You can find anything on the Internet if you know where to look and self-injury or self-harm is no exception. According to a new study, YouTube, the popular online video-sharing site, is home to hundreds of videos about self-harm, videos that include graphic images of self-cutting. Researchers are worried the videos, which are not age restricted in most cases, may inspire copycats.
“The Internet in general, and YouTube, in particular, offers novel ways to reach a greater number of youth who may otherwise not openly discuss their non-suicidal self-injury with others,” the researchers wrote.
The study, “The Scope of Non-Suicidal Self-Injury on YouTube,” published in Pediatrics, focused on the 100 most watched self-harm videos on YouTube, but the researchers identified more than 5,000.
The Diagnostic and Statistical Manual of Mental Disorders says that intentional injury is often associated with “negative feelings or thoughts, such as depression, anxiety, tension, anger, generalized distress, or self-criticism.” The researchers found that females uploaded 95 percent of the self-harm videos posted on YouTube.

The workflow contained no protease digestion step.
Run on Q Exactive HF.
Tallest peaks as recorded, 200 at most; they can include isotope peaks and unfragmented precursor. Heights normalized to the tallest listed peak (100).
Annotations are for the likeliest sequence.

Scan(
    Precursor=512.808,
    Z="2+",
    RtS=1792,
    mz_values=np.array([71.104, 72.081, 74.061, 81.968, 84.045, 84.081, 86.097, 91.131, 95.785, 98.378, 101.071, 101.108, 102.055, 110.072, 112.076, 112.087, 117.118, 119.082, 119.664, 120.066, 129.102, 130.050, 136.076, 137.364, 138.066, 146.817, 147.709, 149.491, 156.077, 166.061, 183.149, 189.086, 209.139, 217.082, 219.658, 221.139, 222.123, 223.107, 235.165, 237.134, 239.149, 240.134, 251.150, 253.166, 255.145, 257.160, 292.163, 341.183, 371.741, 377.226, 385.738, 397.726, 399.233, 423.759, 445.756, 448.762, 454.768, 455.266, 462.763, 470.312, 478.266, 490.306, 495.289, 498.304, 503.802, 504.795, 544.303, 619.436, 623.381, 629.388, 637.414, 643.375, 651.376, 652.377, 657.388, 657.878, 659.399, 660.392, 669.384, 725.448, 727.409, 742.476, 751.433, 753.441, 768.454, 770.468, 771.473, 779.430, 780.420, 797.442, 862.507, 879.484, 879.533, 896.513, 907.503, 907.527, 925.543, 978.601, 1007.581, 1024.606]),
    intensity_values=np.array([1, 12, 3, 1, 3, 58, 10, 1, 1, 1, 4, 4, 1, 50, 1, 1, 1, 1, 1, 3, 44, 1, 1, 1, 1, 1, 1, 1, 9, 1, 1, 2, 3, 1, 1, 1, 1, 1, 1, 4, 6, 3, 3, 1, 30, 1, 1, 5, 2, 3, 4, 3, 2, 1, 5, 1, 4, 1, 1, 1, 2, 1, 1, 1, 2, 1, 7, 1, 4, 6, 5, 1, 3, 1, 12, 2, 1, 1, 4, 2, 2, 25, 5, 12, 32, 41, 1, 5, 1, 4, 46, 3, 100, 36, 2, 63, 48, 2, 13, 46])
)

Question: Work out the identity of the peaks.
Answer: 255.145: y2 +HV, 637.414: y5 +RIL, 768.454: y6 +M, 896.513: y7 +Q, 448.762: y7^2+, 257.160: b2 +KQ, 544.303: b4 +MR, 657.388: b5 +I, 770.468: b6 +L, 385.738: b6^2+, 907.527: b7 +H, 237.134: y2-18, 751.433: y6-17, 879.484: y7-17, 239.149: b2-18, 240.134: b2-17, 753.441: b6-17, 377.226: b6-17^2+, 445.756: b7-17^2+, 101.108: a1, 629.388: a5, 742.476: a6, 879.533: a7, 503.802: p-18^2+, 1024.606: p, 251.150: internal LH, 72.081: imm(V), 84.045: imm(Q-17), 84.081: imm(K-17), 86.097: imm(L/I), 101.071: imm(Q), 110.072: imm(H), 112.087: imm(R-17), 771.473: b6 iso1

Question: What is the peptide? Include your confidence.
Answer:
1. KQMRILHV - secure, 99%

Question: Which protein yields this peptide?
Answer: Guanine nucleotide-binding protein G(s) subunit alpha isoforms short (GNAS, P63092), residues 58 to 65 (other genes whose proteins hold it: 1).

According to MedPageToday, the study’s authors also have unpublished research that shows that images of self-injury may prompt those who practice self-harm to injure themselves.
JJIE.org performed its own informal survey of self-harm videos on YouTube. Using the search terms “self-harm” and “self-injury,” we found many videos with warnings that the videos may cause “triggering.” Some examples:
- Warning: contains images that may be triggering. Do not watch if easily triggered.
- WARNING: Trigger alert. Might be triggering.
- This may be triggering. If you are triggered by self-harm images, watch with caution.
A further search by JJIE.org of YouTube for the phrase “May be triggering” returned more than 1,500 results. The first page was filled with videos about self-harm. However, many of those videos were made to help those struggling with the desire to self-harm. In fact, according to the study published in Pediatrics, 26 percent of the videos cataloged discouraged self-injury.
One prominent video was produced by a non-profit organization called To Write Love On Her Arms (TWLOHA). TWLOHA is “dedicated to presenting hope and finding help for people struggling with depression, addiction, self-injury and suicide.” TWLOHA focuses on college campuses and often have information booths at concerts like the Vans Warped Tour.
Representatives from TWLOHA will be at Clayton State University in Morrow, Ga., on March 3.